Hints and Hindsights. FFFFFF. F to the sixth power.
The six Fs. Fascinating, Fun Facts and Figures about France and French.
They come in handy more often than you’d think: during lulls in parties, as intros or outros to speeches, when you need to prove to some arrogant twit that at least some foreigners know there’s a world beyond Main Street and a timeline that precedes 1776. But let’s not get too arrogant ourselves – even for the most cultivated among us, some of these are real jaw-droppers:
-> When was the last guillotining in France? No, it was not during the 1793 Reign of Terror. It took place in Marseille on September 10, 1977 (that’s nineteen seventy-seven!) to end the life of Tunisian immigrant Hamida Djandoubi, convicted of having tortured and murdered his 21-year-old his former girlfriend, Elisabeth Bousquet. (France abolished the death penalty in 1981.)
-> Speaking of “the national razor,” per one of its approximately two dozen monikers, no, Dr. Guillotin did not invent the machine that bears his name (how interesting that a language that assigns gender to nouns decided to turn “the regretful climb” into a female: la guillotine!). It was designed by another doctor, Antoine Louis, and built by a German harpsichord maker, Tobias Schmidt (get it? Harpsichord? Wood and metal?). Having tested it on sheep then on human corpses, the good Doctor G. intervened by promoting the machine as a “more humane” way of ending a life, saying that all one feels is a “slight breeze on the back of the neck.” (How did he know that?) He was violently against associating his name with “the widow,” but maybe folks back then didn’t like the sound of “being Schmidted.” (Check out the plaque high on the wall at 9, Cour du Commerce Saint-André in the 6è arrondissement, where Schmidt had his workshop.)
->Speaking of sex-sorted nouns, for a country that feminizes such vaunted virtues as la liberté, l’égalité, la justice, la démocratie; whose symbol is Marianne (just look at the image on postage stamps and the statue in your city hall); and where Delacroix’s iconic painting features a bare-breasted Liberty Leading the People, female emancipation did not come a minute too soon. When do you think women got the vote? In 1944! When could they legally open a bank account, manage their own goods and have an occupation without their husbands’ authorization? Starting in 1965!
->A tale of two rivers: The Seine gets its name from the beautiful Sequana, the Gallo-Roman river goddess. “But,” the Seine says to itself, “we are not alone!” There is another river that flows in Paris, but it has been completely buried in tunnels there since early in the 20th century (it runs above ground through parts of the Yvelines, Essonne, Hauts-de-Seine and Val-de-Marne départments). La Bièvre likely took its name, meaning “beaver” (the current French word for the animal is castor), from either its color (ick!) or the tanneries – possibly of beaver skins – that thrived along its bank in medieval times, and it surely gave its name to the neighboring rue de Bièvre, where President Mitterand had a home. (See the post Le Maréchaux for another tidbit about the Bièvre’s flow into Paris. –ed.)
->Speaking of what we generically call “rivers,” French makes a distinction between un fleuve, which flows into a sea or an ocean, and une rivière, which flows into un fleuve or une rivière. La Seine is un fleuve. La Bièvre is une rivière.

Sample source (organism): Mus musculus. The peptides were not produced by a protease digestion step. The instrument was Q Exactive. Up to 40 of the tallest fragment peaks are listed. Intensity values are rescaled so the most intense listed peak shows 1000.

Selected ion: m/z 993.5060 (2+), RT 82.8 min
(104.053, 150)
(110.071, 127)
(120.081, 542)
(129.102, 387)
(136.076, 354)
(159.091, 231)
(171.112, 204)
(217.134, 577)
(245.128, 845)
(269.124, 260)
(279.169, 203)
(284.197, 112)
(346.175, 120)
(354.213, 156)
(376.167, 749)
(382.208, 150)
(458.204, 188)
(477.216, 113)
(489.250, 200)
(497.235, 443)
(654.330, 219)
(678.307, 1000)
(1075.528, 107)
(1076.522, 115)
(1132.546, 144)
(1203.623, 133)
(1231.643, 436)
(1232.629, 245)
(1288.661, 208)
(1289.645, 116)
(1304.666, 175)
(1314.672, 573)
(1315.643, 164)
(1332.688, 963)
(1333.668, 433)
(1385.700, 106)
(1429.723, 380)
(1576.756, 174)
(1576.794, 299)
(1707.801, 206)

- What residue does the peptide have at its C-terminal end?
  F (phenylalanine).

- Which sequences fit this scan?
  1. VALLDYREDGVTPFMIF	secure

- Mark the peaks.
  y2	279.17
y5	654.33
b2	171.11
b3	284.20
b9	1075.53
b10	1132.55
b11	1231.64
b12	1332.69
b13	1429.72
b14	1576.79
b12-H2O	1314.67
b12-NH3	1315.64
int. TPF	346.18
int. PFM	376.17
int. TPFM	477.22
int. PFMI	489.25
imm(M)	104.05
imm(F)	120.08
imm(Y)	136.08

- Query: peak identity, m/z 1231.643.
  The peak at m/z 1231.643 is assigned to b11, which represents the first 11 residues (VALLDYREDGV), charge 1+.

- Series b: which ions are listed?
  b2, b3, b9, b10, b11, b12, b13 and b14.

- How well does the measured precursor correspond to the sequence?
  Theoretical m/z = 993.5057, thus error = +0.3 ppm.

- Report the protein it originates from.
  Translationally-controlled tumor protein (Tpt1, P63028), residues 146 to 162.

->Speaking of the fourth président of France’s fifth république – and his streets – his daughter, Mazarine, was named after the Bibliothèque Mazarine, the library near the Académie Française where he met her future mother. The oldest public library in France, it was born of the personal collection of Cardinal Mazarin (1602-1661), its name, and its nearby namesake street, bearing the feminine finale-“e” thanks to the gender of the type of building it is.
->Speaking of Rue Mazarine, it’s in Paris’s book-publishing district (the part of the –6è arrondissement in and around St-Germain-des-Prés). No surprise, then, that some of the stone benches in its Square Gabriel Pierné (composer, conductor and organist: 1863 – 1937) are in the shape of open books. (“Wow! So they are!”)
->Speaking of libraries and personal collections, the Library of Congress as we know it today was started with books that Thomas Jefferson collected at the bouquiniste stalls along the Seine when he was here from 1784 to 1789 as America’s second ambassador. (“I am not replacing Dr. Franklin,” he told King Louis XVI. “No one can replace Dr. Franklin. I am merely his successor.”)
->Speaking of the bouquiniste stalls, they have been there since the mid 1500s, about a century after Guttenberg revolutionized humanity’s relationship with reading. Running on the left bank from Quai de la Tournelle to Quai Voltaire and the right bank from Pont Marie to Quai du Louvre, they have inspired the remark that the Seine is the only river in the world that flows between bookshelves. Their name is thought to come from the Dutch boeckin, meaning “little book.” Like much of everything else in France, the stalls are tightly regulated, with by-laws specifying such details as sidewalk-facing dimensions, Seine-facing dimensions, stall-open dimensions, stall-closed dimensions and operating hours. There’s probably a clause in there somewhere restricting what they can sell, but judging from the day-glo miniature Eiffel Tower keychains, we’re not so sure about that.
->Speaking of…..look for more FFFFFFs in upcoming posts!
By Shari Leslie Segall – a writer who lives in Paris.